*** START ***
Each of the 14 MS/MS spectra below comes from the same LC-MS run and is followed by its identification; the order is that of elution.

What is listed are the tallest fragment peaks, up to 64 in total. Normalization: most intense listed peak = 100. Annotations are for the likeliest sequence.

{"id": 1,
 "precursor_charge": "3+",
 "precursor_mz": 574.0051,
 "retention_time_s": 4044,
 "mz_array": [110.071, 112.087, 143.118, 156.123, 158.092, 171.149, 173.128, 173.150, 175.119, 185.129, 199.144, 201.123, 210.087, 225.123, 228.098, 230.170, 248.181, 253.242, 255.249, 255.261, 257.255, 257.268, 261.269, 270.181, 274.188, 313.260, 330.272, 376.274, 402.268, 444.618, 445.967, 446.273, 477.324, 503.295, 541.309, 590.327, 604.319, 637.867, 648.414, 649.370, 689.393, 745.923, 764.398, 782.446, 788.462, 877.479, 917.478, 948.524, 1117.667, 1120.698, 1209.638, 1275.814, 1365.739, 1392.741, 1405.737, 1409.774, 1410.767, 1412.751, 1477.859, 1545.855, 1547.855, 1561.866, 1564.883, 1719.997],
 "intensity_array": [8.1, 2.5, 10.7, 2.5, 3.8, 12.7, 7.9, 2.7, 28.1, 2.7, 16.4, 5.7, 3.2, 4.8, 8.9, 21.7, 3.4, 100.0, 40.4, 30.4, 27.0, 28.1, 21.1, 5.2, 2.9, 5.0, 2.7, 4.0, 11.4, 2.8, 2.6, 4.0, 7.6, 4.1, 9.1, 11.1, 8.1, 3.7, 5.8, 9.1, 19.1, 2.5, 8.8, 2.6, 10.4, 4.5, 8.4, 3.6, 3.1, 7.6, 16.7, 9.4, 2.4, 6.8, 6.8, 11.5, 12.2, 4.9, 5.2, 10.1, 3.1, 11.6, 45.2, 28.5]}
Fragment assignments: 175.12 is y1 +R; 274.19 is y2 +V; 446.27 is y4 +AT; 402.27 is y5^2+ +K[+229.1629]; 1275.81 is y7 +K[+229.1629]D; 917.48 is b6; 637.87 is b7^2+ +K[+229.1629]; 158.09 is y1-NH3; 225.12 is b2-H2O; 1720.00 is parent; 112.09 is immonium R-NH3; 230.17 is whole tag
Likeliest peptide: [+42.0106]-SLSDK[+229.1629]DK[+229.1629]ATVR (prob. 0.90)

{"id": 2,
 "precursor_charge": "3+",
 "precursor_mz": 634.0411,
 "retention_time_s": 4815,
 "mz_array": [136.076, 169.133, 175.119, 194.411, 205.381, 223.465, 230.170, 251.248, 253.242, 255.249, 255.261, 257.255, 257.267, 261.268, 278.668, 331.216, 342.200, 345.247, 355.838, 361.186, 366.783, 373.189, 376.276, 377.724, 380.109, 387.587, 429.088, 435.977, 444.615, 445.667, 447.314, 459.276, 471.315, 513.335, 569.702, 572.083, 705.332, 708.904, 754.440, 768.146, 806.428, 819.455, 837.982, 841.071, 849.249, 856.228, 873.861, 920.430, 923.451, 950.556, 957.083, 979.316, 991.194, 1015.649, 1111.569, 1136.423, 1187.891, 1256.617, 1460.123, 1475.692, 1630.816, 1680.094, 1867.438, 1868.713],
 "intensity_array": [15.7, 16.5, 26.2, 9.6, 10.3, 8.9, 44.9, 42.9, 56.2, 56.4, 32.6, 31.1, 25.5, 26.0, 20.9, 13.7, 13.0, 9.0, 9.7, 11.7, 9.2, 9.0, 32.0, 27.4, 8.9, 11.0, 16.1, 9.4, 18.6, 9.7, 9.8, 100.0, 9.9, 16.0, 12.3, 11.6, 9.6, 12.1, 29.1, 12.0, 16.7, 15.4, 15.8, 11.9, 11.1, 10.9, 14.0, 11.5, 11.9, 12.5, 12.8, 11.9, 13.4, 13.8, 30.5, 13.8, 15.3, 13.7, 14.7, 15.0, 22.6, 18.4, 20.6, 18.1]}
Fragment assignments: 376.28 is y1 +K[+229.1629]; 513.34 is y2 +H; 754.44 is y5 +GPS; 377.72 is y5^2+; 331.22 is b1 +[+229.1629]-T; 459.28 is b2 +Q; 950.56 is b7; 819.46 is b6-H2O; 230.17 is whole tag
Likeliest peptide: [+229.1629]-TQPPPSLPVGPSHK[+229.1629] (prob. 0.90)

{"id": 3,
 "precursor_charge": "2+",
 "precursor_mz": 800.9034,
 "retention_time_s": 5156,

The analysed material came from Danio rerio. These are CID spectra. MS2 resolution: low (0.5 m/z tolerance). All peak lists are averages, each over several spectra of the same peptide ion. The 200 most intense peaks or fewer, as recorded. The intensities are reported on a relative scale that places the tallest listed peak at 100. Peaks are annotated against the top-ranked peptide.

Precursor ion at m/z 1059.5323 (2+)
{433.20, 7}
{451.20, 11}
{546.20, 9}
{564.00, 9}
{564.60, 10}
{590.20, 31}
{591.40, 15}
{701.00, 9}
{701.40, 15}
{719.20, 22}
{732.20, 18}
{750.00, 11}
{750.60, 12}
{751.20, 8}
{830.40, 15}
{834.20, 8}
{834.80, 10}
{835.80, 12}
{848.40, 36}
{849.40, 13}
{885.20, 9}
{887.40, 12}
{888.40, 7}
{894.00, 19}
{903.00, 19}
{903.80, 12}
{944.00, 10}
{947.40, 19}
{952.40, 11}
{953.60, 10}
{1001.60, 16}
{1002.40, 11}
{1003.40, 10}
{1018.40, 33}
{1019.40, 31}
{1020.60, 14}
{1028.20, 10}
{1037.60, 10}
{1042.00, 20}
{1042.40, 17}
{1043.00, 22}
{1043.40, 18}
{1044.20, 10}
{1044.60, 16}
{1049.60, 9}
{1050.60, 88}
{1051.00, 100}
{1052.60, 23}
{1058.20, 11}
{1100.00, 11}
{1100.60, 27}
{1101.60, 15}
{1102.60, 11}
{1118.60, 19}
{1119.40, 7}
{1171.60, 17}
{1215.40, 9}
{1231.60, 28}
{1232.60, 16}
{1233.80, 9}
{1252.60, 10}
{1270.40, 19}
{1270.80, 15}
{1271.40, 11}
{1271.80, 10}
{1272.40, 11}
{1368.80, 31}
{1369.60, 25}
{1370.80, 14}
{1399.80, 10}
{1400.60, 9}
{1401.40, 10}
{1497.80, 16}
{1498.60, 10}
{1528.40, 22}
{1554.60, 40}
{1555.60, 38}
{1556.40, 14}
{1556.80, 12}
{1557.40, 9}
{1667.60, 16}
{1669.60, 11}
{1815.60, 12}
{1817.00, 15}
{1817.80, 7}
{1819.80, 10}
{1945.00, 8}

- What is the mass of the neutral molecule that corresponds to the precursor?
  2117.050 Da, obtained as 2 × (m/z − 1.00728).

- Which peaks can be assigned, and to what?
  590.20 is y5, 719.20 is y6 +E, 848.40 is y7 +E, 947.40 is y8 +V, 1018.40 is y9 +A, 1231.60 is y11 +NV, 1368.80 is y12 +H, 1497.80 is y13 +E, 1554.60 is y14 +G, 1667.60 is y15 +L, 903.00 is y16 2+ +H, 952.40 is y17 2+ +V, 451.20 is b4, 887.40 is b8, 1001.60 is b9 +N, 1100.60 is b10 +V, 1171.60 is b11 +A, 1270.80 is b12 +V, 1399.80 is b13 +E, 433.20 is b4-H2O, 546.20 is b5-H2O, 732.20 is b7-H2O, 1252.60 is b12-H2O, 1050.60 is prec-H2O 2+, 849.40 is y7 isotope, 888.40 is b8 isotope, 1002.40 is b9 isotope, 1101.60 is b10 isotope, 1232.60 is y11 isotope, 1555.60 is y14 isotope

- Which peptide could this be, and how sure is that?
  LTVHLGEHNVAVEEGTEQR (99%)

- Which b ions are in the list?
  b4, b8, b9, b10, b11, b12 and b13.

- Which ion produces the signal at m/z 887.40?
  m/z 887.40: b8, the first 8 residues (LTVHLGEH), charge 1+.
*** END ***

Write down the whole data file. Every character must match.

Each of the 14 MS/MS spectra below comes from the same LC-MS run and is followed by its identification; the order is that of elution.

What is listed are the tallest fragment peaks, up to 64 in total. Normalization: most intense listed peak = 100. Annotations are for the likeliest sequence.

{"id": 1,
 "precursor_charge": "3+",
 "precursor_mz": 574.0051,
 "retention_time_s": 4044,
 "mz_array": [110.071, 112.087, 143.118, 156.123, 158.092, 171.149, 173.128, 173.150, 175.119, 185.129, 199.144, 201.123, 210.087, 225.123, 228.098, 230.170, 248.181, 253.242, 255.249, 255.261, 257.255, 257.268, 261.269, 270.181, 274.188, 313.260, 330.272, 376.274, 402.268, 444.618, 445.967, 446.273, 477.324, 503.295, 541.309, 590.327, 604.319, 637.867, 648.414, 649.370, 689.393, 745.923, 764.398, 782.446, 788.462, 877.479, 917.478, 948.524, 1117.667, 1120.698, 1209.638, 1275.814, 1365.739, 1392.741, 1405.737, 1409.774, 1410.767, 1412.751, 1477.859, 1545.855, 1547.855, 1561.866, 1564.883, 1719.997],
 "intensity_array": [8.1, 2.5, 10.7, 2.5, 3.8, 12.7, 7.9, 2.7, 28.1, 2.7, 16.4, 5.7, 3.2, 4.8, 8.9, 21.7, 3.4, 100.0, 40.4, 30.4, 27.0, 28.1, 21.1, 5.2, 2.9, 5.0, 2.7, 4.0, 11.4, 2.8, 2.6, 4.0, 7.6, 4.1, 9.1, 11.1, 8.1, 3.7, 5.8, 9.1, 19.1, 2.5, 8.8, 2.6, 10.4, 4.5, 8.4, 3.6, 3.1, 7.6, 16.7, 9.4, 2.4, 6.8, 6.8, 11.5, 12.2, 4.9, 5.2, 10.1, 3.1, 11.6, 45.2, 28.5]}
Fragment assignments: 175.12 is y1 +R; 274.19 is y2 +V; 446.27 is y4 +AT; 402.27 is y5^2+ +K[+229.1629]; 1275.81 is y7 +K[+229.1629]D; 917.48 is b6; 637.87 is b7^2+ +K[+229.1629]; 158.09 is y1-NH3; 225.12 is b2-H2O; 1720.00 is parent; 112.09 is immonium R-NH3; 230.17 is whole tag
Likeliest peptide: [+42.0106]-SLSDK[+229.1629]DK[+229.1629]ATVR (prob. 0.90)

{"id": 2,
 "precursor_charge": "3+",
 "precursor_mz": 634.0411,
 "retention_time_s": 4815,
 "mz_array": [136.076, 169.133, 175.119, 194.411, 205.381, 223.465, 230.170, 251.248, 253.242, 255.249, 255.261, 257.255, 257.267, 261.268, 278.668, 331.216, 342.200, 345.247, 355.838, 361.186, 366.783, 373.189, 376.276, 377.724, 380.109, 387.587, 429.088, 435.977, 444.615, 445.667, 447.314, 459.276, 471.315, 513.335, 569.702, 572.083, 705.332, 708.904, 754.440, 768.146, 806.428, 819.455, 837.982, 841.071, 849.249, 856.228, 873.861, 920.430, 923.451, 950.556, 957.083, 979.316, 991.194, 1015.649, 1111.569, 1136.423, 1187.891, 1256.617, 1460.123, 1475.692, 1630.816, 1680.094, 1867.438, 1868.713],
 "intensity_array": [15.7, 16.5, 26.2, 9.6, 10.3, 8.9, 44.9, 42.9, 56.2, 56.4, 32.6, 31.1, 25.5, 26.0, 20.9, 13.7, 13.0, 9.0, 9.7, 11.7, 9.2, 9.0, 32.0, 27.4, 8.9, 11.0, 16.1, 9.4, 18.6, 9.7, 9.8, 100.0, 9.9, 16.0, 12.3, 11.6, 9.6, 12.1, 29.1, 12.0, 16.7, 15.4, 15.8, 11.9, 11.1, 10.9, 14.0, 11.5, 11.9, 12.5, 12.8, 11.9, 13.4, 13.8, 30.5, 13.8, 15.3, 13.7, 14.7, 15.0, 22.6, 18.4, 20.6, 18.1]}
Fragment assignments: 376.28 is y1 +K[+229.1629]; 513.34 is y2 +H; 754.44 is y5 +GPS; 377.72 is y5^2+; 331.22 is b1 +[+229.1629]-T; 459.28 is b2 +Q; 950.56 is b7; 819.46 is b6-H2O; 230.17 is whole tag
Likeliest peptide: [+229.1629]-TQPPPSLPVGPSHK[+229.1629] (prob. 0.90)

{"id": 3,
 "precursor_charge": "2+",
 "precursor_mz": 800.9034,
 "retention_time_s": 5156,

The analysed material came from Danio rerio. These are CID spectra. MS2 resolution: low (0.5 m/z tolerance). All peak lists are averages, each over several spectra of the same peptide ion. The 200 most intense peaks or fewer, as recorded. The intensities are reported on a relative scale that places the tallest listed peak at 100. Peaks are annotated against the top-ranked peptide.

Precursor ion at m/z 1059.5323 (2+)
{433.20, 7}
{451.20, 11}
{546.20, 9}
{564.00, 9}
{564.60, 10}
{590.20, 31}
{591.40, 15}
{701.00, 9}
{701.40, 15}
{719.20, 22}
{732.20, 18}
{750.00, 11}
{750.60, 12}
{751.20, 8}
{830.40, 15}
{834.20, 8}
{834.80, 10}
{835.80, 12}
{848.40, 36}
{849.40, 13}
{885.20, 9}
{887.40, 12}
{888.40, 7}
{894.00, 19}
{903.00, 19}
{903.80, 12}
{944.00, 10}
{947.40, 19}
{952.40, 11}
{953.60, 10}
{1001.60, 16}
{1002.40, 11}
{1003.40, 10}
{1018.40, 33}
{1019.40, 31}
{1020.60, 14}
{1028.20, 10}
{1037.60, 10}
{1042.00, 20}
{1042.40, 17}
{1043.00, 22}
{1043.40, 18}
{1044.20, 10}
{1044.60, 16}
{1049.60, 9}
{1050.60, 88}
{1051.00, 100}
{1052.60, 23}
{1058.20, 11}
{1100.00, 11}
{1100.60, 27}
{1101.60, 15}
{1102.60, 11}
{1118.60, 19}
{1119.40, 7}
{1171.60, 17}
{1215.40, 9}
{1231.60, 28}
{1232.60, 16}
{1233.80, 9}
{1252.60, 10}
{1270.40, 19}
{1270.80, 15}
{1271.40, 11}
{1271.80, 10}
{1272.40, 11}
{1368.80, 31}
{1369.60, 25}
{1370.80, 14}
{1399.80, 10}
{1400.60, 9}
{1401.40, 10}
{1497.80, 16}
{1498.60, 10}
{1528.40, 22}
{1554.60, 40}
{1555.60, 38}
{1556.40, 14}
{1556.80, 12}
{1557.40, 9}
{1667.60, 16}
{1669.60, 11}
{1815.60, 12}
{1817.00, 15}
{1817.80, 7}
{1819.80, 10}
{1945.00, 8}

- What is the mass of the neutral molecule that corresponds to the precursor?
  2117.050 Da, obtained as 2 × (m/z − 1.00728).

- Which peaks can be assigned, and to what?
  590.20 is y5, 719.20 is y6 +E, 848.40 is y7 +E, 947.40 is y8 +V, 1018.40 is y9 +A, 1231.60 is y11 +NV, 1368.80 is y12 +H, 1497.80 is y13 +E, 1554.60 is y14 +G, 1667.60 is y15 +L, 903.00 is y16 2+ +H, 952.40 is y17 2+ +V, 451.20 is b4, 887.40 is b8, 1001.60 is b9 +N, 1100.60 is b10 +V, 1171.60 is b11 +A, 1270.80 is b12 +V, 1399.80 is b13 +E, 433.20 is b4-H2O, 546.20 is b5-H2O, 732.20 is b7-H2O, 1252.60 is b12-H2O, 1050.60 is prec-H2O 2+, 849.40 is y7 isotope, 888.40 is b8 isotope, 1002.40 is b9 isotope, 1101.60 is b10 isotope, 1232.60 is y11 isotope, 1555.60 is y14 isotope

- Which peptide could this be, and how sure is that?
  LTVHLGEHNVAVEEGTEQR (99%)

- Which b ions are in the list?
  b4, b8, b9, b10, b11, b12 and b13.

- Which ion produces the signal at m/z 887.40?
  m/z 887.40: b8, the first 8 residues (LTVHLGEH), charge 1+.